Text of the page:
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His father and twin brother (John Cleveley the Elder, c.1712–1777, and John Cleveley the Younger, 1747–1786) were also artists, with John the Younger (and possibly Robert too, to judge from his style) gaining some training in watercolours from Paul Sandby, previously a teacher at the Royal Military Academy, Woolwich.
John the Elder had tried and failed to make a living in working in a dockyard, and so did Robert, as a caulker. However, mocked by other dockyard workers for wearing gloves whilst working, John did not enjoy his time there, giving it up and in 1770 volunteering for the navy as a clerk. His first service as a clerk was briefly under Captain William Locker (who acted as patron to artists probably known to John the Elder), then soon afterwards under Captain George Vandeput on his voyage in the Asia to the West Indies and North America, during which time Vandeput became a lifelong friend. The Asia returned in 1777, and from then to the end of his life Robert followed a double career as purser on board various ships stationed in the Home Fleet (though most probably exercising his functions through a deputy for some or all of the time) and as a marine painter. This meant he could exhibit his works as "Robert Cleveley of the Royal Navy".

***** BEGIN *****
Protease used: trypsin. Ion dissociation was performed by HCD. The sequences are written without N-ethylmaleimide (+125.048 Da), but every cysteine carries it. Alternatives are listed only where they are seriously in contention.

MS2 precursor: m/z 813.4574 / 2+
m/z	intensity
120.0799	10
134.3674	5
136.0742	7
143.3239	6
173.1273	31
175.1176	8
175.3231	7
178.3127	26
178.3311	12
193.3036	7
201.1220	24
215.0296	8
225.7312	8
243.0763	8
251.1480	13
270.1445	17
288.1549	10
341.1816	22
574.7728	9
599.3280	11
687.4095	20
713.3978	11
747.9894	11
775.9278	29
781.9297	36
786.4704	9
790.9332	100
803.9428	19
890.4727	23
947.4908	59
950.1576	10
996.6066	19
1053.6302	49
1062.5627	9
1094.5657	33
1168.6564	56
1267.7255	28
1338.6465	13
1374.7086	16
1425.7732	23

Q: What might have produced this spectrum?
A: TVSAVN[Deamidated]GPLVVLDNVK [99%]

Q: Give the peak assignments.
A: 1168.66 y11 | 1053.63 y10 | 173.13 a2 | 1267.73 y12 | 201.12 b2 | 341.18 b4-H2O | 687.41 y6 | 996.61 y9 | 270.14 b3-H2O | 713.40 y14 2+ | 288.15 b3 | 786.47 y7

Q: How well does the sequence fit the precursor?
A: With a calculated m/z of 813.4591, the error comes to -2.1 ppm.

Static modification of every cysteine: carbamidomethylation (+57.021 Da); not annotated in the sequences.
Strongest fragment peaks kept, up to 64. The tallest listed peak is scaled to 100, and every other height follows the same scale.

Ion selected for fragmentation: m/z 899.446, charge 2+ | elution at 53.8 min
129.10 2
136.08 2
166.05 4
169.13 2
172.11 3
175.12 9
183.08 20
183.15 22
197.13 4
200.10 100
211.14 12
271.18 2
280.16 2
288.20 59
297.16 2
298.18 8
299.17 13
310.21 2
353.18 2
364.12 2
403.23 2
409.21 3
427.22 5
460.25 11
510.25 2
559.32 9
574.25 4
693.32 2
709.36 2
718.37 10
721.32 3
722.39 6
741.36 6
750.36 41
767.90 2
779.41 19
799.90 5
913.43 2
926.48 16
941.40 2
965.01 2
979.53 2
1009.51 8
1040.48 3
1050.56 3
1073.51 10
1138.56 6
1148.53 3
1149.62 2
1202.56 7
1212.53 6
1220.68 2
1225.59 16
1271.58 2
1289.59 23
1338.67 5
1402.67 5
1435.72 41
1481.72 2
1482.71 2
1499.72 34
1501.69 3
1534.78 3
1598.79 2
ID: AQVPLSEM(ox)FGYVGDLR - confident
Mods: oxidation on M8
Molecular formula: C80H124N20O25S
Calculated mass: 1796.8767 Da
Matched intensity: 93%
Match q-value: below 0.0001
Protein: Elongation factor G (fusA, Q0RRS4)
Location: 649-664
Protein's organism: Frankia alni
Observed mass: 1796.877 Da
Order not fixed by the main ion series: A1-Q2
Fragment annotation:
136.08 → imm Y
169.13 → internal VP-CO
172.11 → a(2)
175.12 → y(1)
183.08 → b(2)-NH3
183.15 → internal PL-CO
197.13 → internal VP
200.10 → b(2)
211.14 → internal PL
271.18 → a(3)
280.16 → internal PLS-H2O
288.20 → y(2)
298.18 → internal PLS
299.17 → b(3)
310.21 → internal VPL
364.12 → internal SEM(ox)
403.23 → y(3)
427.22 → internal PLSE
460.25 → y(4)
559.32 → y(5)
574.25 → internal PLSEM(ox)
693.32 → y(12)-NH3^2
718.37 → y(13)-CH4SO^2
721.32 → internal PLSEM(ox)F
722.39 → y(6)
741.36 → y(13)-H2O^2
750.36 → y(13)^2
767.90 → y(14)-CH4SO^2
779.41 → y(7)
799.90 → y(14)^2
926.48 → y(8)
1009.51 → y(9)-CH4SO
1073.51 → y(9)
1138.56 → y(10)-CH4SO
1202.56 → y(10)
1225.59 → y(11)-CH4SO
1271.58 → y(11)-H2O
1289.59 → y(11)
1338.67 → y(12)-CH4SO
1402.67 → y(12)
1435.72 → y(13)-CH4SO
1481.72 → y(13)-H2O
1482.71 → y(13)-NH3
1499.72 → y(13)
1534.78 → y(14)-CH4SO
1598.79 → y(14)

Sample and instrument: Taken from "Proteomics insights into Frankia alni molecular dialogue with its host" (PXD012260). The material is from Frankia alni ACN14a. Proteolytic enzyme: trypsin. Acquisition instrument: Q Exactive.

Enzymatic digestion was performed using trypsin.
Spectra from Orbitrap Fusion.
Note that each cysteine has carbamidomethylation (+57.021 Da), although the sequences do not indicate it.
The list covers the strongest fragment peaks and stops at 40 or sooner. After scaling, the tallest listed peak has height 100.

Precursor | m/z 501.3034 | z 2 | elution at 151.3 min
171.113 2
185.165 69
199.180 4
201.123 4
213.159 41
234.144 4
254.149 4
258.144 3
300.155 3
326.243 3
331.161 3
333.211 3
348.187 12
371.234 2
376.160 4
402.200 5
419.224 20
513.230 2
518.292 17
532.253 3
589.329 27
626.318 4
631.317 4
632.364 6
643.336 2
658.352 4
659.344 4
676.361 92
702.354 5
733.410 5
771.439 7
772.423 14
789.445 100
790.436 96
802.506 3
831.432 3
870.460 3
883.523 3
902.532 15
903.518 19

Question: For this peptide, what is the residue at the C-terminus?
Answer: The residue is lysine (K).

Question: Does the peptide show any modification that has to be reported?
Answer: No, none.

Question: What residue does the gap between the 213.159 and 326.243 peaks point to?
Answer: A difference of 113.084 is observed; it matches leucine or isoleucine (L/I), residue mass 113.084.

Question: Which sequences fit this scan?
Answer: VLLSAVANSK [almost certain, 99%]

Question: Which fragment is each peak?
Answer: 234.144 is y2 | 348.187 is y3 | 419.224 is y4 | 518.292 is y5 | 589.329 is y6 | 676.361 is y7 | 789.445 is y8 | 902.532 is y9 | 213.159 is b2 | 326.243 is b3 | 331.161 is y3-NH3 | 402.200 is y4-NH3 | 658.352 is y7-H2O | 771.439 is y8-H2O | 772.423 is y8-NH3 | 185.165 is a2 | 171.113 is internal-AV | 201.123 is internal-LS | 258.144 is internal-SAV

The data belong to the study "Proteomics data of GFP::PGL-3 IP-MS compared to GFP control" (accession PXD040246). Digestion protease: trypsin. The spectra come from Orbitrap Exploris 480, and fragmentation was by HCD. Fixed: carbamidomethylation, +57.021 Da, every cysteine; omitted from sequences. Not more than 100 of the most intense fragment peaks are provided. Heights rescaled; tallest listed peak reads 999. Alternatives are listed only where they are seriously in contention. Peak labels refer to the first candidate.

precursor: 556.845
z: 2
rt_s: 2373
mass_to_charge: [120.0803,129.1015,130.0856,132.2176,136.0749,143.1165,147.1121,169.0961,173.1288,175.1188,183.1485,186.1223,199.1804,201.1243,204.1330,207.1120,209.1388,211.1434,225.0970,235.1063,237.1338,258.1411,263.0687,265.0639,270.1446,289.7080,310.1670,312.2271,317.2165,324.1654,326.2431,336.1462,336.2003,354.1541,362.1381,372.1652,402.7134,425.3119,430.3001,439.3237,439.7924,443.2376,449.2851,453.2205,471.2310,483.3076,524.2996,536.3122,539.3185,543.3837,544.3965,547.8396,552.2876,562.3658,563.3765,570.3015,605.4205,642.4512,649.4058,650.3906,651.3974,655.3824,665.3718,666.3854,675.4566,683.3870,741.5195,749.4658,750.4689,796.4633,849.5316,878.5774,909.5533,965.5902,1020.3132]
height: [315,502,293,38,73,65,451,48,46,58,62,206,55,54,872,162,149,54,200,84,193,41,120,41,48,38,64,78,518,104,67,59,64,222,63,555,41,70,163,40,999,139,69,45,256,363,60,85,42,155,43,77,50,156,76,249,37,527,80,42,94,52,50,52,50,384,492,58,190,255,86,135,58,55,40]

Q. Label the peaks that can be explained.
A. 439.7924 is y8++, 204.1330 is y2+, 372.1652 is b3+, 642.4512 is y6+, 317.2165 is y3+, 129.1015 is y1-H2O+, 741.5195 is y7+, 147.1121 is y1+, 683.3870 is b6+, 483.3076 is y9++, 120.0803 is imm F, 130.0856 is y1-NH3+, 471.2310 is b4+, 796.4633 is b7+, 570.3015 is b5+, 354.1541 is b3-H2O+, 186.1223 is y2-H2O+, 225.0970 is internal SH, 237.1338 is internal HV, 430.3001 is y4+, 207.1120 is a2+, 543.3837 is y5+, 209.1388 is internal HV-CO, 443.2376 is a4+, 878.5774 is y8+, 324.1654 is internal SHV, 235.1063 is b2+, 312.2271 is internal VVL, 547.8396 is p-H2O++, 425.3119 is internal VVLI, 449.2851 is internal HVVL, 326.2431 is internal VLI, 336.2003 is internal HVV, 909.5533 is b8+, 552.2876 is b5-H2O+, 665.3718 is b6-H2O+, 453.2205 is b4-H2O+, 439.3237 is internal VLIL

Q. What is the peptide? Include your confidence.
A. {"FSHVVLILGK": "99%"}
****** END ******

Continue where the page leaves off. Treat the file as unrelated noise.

First exhibiting at the Royal Academy in 1780, his specialism was naval battles (though he also produced pictures of royal naval occasions, such as his "View of the Fleet at Spithead Saluting George III at his Review in 1793", now at the National Maritime Museum) and many of his works were reproduced as engravings. Like his brother John, he also exploited their brother James' presence as a carpenter on Captain Cook's third voyage to gain access to art produced on the voyage and to produce art to cash in on the popular demand for South Sea images (e.g. a 1789 print of A view of Botany Bay).
He did, however, still make occasional voyages with Vandeput, such as when he served as ‘assistant to the clerk of the kitchen’ in the royal entourage when the royal yacht Princess Augusta (under Vandeput) took Prince William Henry, later Duke of Clarence, to Hanover in July and August 1783. This moving in royal circles later brought him an appointment as Marine Draughtsman, first to the Duke of Clarence and then to the Prince Regent. He died in 1809 in Dover after accidentally falling down a cliff.
Destruction of French fleet off the Nile (1798) in the collection at The Mariners' Museum
A view of Botany Bay (1789) in the collection at The Mariners' Museum
View in Port Jackson (1789) in the collection at The Mariners' Museum
- Stephen, Leslie, ed. (1887). . Dictionary of National Biography. 11. London: Smith, Elder & Co. pp. 53–54.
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